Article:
Modern Kentucky Governors: A Study in Failure of Command
Trying to make sense out of Frankfort politics is like watching three people fighting each other to seize control of the surf board they are standing on, as it races toward the beach during a hurricane.
This image is fine if you are watching a rerun of the Three Stooges. However, this scenario is deadly if you want elected leaders to provide leadership during this era of wave after wave of political, social, military, and economic storms.
Gone are the old days of Frankfort insider power figures keeping control on the local situation with a little blacktop here and a few low skilled and paying patronage jobs there.
Governor Fletcher is trying to put down as much black top to even rival Paul Patton. Fletcher has also taken a page out of Patton’s play book by throwing out large cardboard checks for local projects in every part of the state. It’s not important that the community needs or wants the project, as long as the local media spells Fletcher’s name right.
Soon, blacktop and patronage jobs will be trumped by really ugly issues that will not go gently into the night. Local government costs; collapse or failure of local infrastructure; lack of jobs; plight of an aging population held captive by rural geography; lack of opportunities; failure to prepare our young for world class jobs; state budget shortages; retiring state workers and loss of institutional memory; pollution and destruction of Kentucky’s water resources; and the health care crisis will define the public issue debate for most of the next governor’s administration.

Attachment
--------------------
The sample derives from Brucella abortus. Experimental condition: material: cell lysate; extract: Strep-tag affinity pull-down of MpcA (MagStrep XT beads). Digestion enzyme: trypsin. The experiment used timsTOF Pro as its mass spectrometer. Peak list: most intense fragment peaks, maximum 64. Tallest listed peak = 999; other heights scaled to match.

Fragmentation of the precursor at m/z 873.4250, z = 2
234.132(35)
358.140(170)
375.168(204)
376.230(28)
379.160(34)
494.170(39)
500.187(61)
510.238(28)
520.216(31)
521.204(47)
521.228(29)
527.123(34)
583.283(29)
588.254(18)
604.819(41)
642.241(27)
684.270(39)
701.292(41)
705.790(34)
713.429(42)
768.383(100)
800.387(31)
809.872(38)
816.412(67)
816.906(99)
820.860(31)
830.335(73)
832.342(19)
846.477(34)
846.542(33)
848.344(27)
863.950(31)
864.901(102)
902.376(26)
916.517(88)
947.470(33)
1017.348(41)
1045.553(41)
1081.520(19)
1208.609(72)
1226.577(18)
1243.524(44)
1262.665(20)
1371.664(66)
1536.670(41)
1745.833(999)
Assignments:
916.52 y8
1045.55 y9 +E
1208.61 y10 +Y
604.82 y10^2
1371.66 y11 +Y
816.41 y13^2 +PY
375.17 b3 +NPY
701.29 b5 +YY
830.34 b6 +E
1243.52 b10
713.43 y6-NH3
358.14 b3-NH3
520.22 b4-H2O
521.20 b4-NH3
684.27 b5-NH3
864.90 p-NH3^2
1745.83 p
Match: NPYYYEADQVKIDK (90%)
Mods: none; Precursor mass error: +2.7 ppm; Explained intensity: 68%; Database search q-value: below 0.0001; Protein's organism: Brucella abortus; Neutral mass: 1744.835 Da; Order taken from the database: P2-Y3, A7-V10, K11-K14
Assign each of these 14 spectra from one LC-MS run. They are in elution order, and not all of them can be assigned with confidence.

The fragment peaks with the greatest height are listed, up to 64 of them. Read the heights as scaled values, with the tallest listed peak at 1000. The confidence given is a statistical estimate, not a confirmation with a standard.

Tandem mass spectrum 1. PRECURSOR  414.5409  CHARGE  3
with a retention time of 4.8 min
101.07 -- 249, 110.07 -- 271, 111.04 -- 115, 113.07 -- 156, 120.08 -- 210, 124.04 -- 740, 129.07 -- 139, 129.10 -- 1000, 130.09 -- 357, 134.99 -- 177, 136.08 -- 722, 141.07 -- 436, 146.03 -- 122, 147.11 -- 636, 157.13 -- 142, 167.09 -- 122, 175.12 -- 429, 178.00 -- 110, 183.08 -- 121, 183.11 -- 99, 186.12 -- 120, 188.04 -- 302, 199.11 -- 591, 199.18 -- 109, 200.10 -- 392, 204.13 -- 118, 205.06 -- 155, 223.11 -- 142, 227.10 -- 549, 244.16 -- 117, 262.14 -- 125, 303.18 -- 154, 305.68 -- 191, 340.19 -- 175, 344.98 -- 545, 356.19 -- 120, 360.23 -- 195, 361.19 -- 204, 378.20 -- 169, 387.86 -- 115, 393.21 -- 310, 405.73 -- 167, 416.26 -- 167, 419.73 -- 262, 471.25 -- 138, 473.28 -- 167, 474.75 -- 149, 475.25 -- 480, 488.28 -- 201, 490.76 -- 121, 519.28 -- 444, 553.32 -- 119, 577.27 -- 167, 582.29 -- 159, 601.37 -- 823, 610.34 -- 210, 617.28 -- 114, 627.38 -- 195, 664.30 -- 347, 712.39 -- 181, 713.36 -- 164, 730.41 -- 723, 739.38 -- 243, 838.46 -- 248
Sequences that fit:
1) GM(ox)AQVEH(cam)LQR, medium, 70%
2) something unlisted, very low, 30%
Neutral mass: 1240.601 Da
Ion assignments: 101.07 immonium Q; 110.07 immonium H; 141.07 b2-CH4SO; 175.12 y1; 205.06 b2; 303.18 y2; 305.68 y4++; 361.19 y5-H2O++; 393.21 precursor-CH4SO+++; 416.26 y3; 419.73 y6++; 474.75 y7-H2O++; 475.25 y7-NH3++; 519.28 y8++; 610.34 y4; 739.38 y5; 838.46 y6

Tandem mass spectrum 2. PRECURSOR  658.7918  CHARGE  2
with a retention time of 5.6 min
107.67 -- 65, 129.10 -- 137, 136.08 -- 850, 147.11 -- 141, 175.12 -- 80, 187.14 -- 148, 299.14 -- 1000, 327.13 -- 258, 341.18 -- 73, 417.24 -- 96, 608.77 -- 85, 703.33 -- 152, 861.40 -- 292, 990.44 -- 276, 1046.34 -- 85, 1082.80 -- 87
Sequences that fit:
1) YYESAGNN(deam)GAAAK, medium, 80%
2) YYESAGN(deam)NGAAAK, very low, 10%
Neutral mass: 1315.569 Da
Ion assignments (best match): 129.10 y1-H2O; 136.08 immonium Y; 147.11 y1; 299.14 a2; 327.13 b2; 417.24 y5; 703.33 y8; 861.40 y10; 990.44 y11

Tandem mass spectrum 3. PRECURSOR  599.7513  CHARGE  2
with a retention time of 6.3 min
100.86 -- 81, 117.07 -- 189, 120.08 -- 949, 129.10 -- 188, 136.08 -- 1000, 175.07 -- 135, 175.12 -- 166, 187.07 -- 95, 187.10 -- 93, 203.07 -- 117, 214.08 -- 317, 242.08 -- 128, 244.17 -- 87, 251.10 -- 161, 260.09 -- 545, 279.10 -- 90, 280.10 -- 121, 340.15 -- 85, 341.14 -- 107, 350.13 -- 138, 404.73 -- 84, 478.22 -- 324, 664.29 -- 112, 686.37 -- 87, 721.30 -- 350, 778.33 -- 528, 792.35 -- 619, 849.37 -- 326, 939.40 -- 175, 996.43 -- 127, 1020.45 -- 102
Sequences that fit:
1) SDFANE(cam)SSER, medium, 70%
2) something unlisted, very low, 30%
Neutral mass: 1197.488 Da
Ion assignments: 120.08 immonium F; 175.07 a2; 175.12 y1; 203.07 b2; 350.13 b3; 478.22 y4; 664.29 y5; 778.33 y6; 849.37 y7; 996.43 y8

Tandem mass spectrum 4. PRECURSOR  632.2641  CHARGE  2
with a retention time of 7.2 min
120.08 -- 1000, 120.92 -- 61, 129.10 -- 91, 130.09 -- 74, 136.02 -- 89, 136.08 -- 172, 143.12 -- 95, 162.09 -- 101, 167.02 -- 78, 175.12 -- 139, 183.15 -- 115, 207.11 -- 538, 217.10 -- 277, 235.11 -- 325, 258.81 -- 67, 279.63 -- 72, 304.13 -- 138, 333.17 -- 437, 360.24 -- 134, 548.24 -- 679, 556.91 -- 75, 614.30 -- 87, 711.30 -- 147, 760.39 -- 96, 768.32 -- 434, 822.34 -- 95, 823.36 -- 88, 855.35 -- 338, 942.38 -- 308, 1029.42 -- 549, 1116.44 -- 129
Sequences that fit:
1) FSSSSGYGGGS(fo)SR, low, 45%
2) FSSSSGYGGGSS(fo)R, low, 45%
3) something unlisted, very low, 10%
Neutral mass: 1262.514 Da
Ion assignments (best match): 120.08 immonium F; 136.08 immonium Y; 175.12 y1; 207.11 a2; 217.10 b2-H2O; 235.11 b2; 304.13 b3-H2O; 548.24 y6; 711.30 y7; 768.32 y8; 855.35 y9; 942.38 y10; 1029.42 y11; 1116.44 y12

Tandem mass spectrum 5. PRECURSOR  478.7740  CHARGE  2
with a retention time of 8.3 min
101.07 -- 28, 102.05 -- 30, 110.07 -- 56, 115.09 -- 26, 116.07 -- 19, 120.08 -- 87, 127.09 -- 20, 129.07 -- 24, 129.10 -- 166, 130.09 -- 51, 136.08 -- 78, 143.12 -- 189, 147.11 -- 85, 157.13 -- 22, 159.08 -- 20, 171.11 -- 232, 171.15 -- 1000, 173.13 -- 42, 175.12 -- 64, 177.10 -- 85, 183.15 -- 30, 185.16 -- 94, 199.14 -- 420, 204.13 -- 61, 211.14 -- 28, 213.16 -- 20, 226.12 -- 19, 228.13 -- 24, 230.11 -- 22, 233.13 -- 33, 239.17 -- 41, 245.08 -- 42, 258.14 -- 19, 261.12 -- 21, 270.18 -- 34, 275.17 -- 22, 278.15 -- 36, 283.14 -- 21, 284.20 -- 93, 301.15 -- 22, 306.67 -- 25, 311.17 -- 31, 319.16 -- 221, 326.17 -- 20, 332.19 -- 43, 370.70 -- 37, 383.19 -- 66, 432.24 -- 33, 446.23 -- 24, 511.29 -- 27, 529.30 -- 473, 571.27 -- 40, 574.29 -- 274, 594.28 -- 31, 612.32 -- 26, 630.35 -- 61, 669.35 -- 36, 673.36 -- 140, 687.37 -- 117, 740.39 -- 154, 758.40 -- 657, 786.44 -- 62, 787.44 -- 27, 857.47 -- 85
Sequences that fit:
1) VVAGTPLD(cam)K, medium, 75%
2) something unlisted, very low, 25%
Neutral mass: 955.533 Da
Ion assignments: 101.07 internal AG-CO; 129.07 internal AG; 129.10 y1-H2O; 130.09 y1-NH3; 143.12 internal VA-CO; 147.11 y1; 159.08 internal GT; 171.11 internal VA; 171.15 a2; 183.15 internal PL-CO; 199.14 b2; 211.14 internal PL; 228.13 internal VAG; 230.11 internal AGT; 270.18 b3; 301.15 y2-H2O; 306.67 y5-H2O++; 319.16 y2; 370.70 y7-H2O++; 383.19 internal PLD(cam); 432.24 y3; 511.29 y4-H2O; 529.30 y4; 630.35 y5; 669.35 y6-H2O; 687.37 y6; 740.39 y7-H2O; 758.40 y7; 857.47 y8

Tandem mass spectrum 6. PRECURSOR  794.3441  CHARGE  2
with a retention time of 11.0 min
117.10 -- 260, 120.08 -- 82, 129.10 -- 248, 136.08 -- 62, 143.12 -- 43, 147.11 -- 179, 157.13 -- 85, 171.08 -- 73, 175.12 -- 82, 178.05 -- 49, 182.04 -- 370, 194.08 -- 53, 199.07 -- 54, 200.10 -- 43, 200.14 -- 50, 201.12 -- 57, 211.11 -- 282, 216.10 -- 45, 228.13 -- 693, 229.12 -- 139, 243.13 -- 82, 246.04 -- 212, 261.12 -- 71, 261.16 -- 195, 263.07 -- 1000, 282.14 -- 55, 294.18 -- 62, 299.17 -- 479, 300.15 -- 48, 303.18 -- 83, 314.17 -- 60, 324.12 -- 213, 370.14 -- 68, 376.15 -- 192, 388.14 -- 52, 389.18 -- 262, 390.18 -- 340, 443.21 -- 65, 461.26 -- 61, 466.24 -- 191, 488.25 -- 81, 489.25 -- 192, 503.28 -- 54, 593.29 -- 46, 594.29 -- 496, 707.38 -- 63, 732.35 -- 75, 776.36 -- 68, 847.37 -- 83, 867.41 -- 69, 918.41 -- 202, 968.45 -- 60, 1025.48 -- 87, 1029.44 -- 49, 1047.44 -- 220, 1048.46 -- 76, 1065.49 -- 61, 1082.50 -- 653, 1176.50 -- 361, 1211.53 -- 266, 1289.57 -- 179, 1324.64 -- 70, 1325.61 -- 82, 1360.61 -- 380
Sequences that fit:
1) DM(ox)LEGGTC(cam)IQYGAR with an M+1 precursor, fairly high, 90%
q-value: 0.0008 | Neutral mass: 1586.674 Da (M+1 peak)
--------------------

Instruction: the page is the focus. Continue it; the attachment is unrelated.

The act and art of governance in 2008 through 2012 demands a new breed of politicians who fully understand issue leadership.
Issue leaders are driven by civic and community needs rather than political positioning and political agendas. Most Kentucky Democratic governors since 1980, and now the only Republican governor during this time, have failed to provide issue leadership. Their legacy, for the most part, has been of “failure of command.”
These governors dealt with contracts rather than issues. Roads, blacktop, and rewards to the loyal framed gubernatorial policy more then Kentucky’s failing social and economic infrastructure needs.
Both Governor Fletcher and former Lt. Gov. Steve Beshear have a chance to end this disgrace of high public office in Kentucky. Many professional politicians in both Democratic and Republican Parties see this next administration as a return to the “good ole’ days” of political spoils. Ordinary citizens pray that this time the next administration will balance the push and pull of politics with preparing Kentucky’s urban and rural communities for the 21st Century.
The next Governor of Kentucky must load his cabinet with high minded public servants and private sector leaders. He must also recruit a strong secondary team of politically smart and issue savvy managers who know the ins and outs of Kentucky state government.
Kentucky’s future will demand that both types of individuals be in place with the next administration if the state is ever to pull itself up by its bootstrap and overcome 20 years of mismanagement by previous governors.
This will take bold and powerful leadership skills from our new governor in 2008. He will roll the “governmental dice” for the future or for the past. Only time will tell.